Funnily enough, the only person who survives the piece intact is Winstone. Somehow he manages to bring gravitas and presence to his character, whilst adding in some subtle psychotic nuances, and rounding it off with an unexpected amount of sympathy. You feel sorry for the fact that he is being manipulated, and for the fact that, somewhere inside, he looks like he knows it. I honestly think that Winstone was the only one in the movie who actually committed to the part and took it in the right direction, but even his efforts are largely wasted through fruitless exchanges with Statham and a resultantly ineffective resolution.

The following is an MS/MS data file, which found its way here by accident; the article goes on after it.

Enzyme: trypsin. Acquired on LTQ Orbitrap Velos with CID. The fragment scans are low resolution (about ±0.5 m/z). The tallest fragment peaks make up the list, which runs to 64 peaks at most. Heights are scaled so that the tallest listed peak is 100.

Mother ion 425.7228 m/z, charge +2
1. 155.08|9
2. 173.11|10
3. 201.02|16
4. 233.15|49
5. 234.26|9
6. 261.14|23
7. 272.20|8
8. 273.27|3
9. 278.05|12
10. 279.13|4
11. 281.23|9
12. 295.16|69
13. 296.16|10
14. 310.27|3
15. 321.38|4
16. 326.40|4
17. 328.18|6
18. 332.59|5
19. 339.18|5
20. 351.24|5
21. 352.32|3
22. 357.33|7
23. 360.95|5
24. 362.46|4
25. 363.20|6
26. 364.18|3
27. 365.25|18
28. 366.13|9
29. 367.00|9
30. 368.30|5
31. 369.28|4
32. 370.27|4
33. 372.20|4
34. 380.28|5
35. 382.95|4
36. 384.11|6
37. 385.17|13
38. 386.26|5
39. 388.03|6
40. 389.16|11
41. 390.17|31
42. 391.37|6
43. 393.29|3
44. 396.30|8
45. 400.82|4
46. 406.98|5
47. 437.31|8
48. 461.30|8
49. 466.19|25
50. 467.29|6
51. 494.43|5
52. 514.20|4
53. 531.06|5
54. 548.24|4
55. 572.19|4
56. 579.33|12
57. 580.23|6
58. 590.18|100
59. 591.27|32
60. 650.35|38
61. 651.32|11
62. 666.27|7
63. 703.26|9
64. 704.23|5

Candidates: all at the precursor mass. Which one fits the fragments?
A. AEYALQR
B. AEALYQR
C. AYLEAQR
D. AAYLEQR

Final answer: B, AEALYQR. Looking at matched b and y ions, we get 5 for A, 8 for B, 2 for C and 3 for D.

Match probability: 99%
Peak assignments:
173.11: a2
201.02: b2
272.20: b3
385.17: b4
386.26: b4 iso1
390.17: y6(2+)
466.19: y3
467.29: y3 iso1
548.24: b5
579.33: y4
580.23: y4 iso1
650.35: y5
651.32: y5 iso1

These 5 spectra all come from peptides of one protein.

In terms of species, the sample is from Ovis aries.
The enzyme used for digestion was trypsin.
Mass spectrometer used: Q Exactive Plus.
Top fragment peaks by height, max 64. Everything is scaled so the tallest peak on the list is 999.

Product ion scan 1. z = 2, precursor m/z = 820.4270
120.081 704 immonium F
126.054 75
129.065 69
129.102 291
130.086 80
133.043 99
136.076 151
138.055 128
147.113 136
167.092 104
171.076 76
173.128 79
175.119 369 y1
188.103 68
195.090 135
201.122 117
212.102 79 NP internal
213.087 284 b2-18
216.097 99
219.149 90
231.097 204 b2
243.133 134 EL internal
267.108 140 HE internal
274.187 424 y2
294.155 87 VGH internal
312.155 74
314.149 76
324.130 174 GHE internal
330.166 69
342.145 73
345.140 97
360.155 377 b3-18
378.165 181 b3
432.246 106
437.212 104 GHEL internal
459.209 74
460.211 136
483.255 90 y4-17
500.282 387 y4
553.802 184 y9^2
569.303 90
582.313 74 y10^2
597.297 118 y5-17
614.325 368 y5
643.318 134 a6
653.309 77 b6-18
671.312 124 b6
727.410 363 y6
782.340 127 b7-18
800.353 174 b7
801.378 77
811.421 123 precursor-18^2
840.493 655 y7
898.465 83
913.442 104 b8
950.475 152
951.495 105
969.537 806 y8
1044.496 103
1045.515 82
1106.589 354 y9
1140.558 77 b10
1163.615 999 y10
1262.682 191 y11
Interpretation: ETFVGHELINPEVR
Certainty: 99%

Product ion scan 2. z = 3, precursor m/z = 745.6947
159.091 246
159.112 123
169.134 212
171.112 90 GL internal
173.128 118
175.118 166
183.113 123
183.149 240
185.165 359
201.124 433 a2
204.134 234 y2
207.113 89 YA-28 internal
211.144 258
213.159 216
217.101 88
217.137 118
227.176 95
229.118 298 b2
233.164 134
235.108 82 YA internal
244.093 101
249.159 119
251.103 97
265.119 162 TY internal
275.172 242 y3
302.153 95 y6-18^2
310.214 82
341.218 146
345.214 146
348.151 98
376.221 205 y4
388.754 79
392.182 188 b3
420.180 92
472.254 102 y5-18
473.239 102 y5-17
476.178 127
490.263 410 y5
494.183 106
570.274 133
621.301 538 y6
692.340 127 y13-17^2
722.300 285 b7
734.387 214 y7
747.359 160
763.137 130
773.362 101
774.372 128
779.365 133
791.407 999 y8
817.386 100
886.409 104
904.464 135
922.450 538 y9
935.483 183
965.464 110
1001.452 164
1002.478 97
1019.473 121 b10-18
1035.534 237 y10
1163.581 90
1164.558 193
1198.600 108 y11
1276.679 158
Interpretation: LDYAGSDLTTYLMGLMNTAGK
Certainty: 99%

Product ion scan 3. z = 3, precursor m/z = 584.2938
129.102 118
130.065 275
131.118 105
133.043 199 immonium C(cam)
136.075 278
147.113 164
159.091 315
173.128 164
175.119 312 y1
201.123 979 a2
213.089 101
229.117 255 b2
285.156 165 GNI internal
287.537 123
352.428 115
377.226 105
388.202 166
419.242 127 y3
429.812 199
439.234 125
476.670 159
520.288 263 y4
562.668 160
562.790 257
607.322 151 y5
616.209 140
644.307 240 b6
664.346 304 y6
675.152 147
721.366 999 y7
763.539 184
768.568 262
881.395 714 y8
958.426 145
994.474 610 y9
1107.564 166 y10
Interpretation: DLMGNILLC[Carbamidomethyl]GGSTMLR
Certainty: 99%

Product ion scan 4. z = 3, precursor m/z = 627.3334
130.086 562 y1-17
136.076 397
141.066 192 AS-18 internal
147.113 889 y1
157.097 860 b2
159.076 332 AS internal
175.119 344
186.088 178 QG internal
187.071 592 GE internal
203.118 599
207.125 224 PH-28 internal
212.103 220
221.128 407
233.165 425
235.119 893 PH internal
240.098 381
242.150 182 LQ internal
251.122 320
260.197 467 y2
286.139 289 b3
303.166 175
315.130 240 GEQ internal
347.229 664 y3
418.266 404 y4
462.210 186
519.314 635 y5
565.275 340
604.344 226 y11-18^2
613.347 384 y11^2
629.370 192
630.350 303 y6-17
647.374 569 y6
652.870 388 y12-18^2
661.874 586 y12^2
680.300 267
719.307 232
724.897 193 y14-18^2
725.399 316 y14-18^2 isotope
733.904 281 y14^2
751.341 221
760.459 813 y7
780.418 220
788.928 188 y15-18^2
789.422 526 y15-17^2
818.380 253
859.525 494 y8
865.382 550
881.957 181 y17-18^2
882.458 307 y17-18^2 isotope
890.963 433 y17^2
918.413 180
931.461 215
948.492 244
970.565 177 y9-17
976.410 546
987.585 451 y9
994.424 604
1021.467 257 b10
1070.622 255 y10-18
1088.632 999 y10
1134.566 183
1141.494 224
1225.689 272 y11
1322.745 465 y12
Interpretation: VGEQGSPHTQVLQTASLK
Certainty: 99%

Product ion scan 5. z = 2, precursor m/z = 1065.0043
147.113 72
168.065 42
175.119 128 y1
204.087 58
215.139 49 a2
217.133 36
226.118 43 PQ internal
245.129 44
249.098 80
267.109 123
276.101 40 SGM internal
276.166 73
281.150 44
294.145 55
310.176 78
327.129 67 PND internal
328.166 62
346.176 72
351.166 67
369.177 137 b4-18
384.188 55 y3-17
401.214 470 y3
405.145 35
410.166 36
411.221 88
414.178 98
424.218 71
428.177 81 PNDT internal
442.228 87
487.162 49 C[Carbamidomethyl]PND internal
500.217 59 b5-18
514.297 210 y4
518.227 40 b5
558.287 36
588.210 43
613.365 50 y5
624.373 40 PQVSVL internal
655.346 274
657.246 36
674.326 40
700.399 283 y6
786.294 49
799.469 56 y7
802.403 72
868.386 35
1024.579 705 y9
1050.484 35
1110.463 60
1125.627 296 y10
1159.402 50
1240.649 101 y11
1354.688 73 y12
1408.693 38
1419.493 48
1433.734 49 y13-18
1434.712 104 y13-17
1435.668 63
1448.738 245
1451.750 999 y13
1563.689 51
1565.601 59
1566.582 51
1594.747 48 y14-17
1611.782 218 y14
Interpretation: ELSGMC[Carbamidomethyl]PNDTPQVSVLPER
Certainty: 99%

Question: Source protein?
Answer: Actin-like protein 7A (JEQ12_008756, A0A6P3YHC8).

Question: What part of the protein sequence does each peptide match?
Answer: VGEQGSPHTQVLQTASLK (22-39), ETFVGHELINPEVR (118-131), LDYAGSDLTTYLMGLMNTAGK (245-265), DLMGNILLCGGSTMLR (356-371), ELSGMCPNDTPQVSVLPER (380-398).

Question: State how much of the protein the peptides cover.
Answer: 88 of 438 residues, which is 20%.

13 is basically a really bad movie, which features a number of reasonably famous actors who really should have known better before getting involved in a project like this. If any of them had seen the original movie before signing up for this they would have realised that it wasn’t just another foreign film that didn’t need remaking, it was actually a foreign film which would likely be impossible to effectively remake, as the core factors that made it a success in the first place simply could not be replicated using a bigger budget, a more famous location and big name stars. Add the fatal element of a terrible lead whose character you would probably prefer to die rather than live, and you have a movie that really would have been better off staying in the post-production hell that it has been in for the last few years permanently.

    The Rundown